Since 2006, Web 2.0 and the growth of accessible publishing platforms, the microsite (also called hotsite or campaign site) has been on life support, with a near death as new forms of interaction extend to multiple touchpoints. Manyhavedeclared the death of the microsite — hyperboles are good linkabait — as the social web became increasingly important, both for consumers and companies.
The age of microsite featured the usual broadcast tactics, pushing “shiny flashy objects” and applying the usual recipes of “spray-and-pray” or “build-it-and-they-will-come”. From those days, the web graveyard inherited thousands of zombie pages that became lifeless, after broadcasting their ephemeral commercial message.
FWA 2005 Site Of The Month: 4 out of 12 are no longer online
The kind of campaign websites listed above, is pretty much careless of what happens after the “campaign” ends. Not even the decency of doing a simple 301 HTTP redirect, with users stumbling upon a parked page, filled with AdWords by someone with a sense of opportunity. Don’t tell me that a company can’t spare a lousy hosting bill for an old sucessfull campaign or $10USD for a redirected or masked domain.
But enough about microsites, that i personally call “the web’s non-recyclable garbage”. Fast forward to 2009, where one would expect that some lessons from the previous days would turn companies more wiser when defining an integrated Internet presence. Well, not quite.
These are the kind of corporate presences on social web platforms and services, created only to serve a temporary tactical purpose. As with microsite, they’re nurtured during a few weeks with fresh blood (regular updates, a widget, a viral wannabe), but then left dying on the same kind of web graveyard. But now with a more bloody consequence, taking with them all the community (fans, followers, viewers, etc) that they’ve built while alive.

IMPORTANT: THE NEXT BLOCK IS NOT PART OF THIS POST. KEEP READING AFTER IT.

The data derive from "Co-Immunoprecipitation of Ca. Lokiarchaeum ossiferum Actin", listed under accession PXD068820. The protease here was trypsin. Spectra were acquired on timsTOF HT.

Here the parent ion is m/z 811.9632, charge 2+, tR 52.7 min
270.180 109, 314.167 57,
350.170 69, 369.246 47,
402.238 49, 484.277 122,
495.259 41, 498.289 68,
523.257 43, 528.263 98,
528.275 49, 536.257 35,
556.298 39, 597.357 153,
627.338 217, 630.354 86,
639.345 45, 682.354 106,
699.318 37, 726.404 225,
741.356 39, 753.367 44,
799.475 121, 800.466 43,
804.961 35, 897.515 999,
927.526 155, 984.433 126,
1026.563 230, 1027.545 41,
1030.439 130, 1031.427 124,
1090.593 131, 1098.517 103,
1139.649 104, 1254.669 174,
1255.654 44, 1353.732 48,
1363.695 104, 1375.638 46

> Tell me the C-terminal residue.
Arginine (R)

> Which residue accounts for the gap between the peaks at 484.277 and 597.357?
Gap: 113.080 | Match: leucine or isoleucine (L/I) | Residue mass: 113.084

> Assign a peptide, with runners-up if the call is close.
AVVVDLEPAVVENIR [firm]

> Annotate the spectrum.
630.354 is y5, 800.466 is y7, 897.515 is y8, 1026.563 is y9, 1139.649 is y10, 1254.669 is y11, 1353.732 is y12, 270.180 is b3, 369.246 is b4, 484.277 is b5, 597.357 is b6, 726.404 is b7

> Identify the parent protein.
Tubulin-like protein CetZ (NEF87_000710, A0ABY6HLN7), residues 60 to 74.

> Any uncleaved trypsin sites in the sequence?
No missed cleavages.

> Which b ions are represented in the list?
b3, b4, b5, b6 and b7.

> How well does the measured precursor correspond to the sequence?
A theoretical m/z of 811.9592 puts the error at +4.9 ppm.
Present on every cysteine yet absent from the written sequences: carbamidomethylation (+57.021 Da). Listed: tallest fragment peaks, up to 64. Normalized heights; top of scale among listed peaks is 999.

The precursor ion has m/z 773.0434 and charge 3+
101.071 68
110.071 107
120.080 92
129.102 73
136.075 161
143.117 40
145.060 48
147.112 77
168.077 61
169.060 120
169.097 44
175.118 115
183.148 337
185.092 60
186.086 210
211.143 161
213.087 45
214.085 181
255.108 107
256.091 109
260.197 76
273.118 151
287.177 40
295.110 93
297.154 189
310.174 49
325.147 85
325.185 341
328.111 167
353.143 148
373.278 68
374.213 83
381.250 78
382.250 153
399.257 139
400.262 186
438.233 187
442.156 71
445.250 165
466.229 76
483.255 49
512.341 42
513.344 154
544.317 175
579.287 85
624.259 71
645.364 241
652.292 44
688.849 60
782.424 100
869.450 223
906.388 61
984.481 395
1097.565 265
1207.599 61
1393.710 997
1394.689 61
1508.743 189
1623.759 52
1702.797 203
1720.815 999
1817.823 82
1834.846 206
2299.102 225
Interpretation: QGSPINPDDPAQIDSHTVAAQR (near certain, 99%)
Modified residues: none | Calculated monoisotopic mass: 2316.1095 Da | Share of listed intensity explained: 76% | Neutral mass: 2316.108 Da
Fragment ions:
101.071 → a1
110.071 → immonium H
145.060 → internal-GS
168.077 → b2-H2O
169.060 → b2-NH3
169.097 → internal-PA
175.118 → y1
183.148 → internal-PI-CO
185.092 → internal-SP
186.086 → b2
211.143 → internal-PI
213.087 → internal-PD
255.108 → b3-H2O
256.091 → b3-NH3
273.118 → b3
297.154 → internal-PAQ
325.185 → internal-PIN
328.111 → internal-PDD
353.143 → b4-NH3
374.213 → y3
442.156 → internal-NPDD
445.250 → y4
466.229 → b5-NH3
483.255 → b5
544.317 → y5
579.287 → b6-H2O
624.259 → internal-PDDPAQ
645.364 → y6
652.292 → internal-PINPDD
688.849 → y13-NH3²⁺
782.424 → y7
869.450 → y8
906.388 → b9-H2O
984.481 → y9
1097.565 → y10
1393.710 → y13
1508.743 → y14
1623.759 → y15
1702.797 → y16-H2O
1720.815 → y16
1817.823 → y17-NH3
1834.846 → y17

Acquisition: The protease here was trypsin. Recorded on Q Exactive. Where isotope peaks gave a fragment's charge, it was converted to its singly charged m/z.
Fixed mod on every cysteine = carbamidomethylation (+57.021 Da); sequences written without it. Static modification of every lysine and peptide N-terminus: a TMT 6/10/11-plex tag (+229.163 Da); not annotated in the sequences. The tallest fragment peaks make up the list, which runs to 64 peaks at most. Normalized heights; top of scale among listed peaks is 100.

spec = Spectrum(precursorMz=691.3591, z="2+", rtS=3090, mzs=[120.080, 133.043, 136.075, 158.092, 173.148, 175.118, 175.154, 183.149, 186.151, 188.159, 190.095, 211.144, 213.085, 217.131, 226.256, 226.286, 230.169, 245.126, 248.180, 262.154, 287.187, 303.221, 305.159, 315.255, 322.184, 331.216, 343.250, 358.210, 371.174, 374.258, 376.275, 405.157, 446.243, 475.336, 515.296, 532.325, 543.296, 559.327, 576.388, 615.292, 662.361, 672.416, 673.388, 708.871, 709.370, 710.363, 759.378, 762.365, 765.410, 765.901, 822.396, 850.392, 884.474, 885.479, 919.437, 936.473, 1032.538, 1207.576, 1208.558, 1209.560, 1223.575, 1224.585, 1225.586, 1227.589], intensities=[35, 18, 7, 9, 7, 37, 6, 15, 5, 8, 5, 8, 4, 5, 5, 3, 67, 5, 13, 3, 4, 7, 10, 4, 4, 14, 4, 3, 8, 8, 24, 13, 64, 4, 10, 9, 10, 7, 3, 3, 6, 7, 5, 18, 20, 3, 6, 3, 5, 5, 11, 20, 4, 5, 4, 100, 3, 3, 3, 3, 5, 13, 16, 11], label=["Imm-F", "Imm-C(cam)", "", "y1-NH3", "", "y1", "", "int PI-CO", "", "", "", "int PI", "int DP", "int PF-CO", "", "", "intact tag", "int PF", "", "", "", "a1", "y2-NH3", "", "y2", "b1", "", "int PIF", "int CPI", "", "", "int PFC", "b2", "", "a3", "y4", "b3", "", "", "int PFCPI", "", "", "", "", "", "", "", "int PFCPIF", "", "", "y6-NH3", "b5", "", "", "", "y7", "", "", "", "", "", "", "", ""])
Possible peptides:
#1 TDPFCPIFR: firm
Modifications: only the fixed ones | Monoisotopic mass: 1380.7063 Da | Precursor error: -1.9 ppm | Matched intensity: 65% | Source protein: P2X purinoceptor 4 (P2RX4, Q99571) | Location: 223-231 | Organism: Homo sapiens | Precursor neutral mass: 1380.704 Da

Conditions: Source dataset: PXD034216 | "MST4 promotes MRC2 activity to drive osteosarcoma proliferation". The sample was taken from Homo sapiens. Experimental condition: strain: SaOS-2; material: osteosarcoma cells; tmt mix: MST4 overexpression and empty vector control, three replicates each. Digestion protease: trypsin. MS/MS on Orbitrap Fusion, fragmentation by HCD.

Examples include the usual Twitter account created for the yearly event, a Facebook page activated only for a new product launch or a YouTube channel with the 500 views viral wannabe. This “social media bribery” is again leaving pieces of rotten digital flesh all over the web.
DharmaWantsYou.com (An ARG for TV series Lost) has won a Primetime Creative Arts Emmy, but is now defunct (or should i say lost)
A sustainable solution could be a wiki on the same domain, highlighting the narrative and interactions.
Sometimes it’s just brands experimenting and failing, and i’m ok with that. The problem is not caring to clean the mess once finished, on a bad example of interactive sustainability (how’s that for a buzzword?).
The social web is also about brands creating a sustainable presence on conversational destinations and managing the digital footprint for the long run (Google doesn’t forget). Once a campaign ends, don’t stick only to analysis, with the follow-up also including a post-mortem curation, by informing (updating the bio or description) or reaching out to the community (Tr.im open-sourced their service). And please, don’t just limit yourself to profile euthanasia.
These days we had our share of new social web services, with Mashable or Techcrunch feeding us daily with some new shiny object. Nonetheless, some brands venture into this competitive territory and create their own experiences, particular when there’s one dedicated set of consumers who share a common passion.
There’s also a free mobile app to track drives, trails and racetracks and automatically upload them to one’s profile, with support for geo-tagged photos.
I’m a sucker for branded content and applications, and though suspicious of branded social networks (it’s like having a private talk on a crowded bar), this one from BFG really impressed me. Shame it’s only for North America.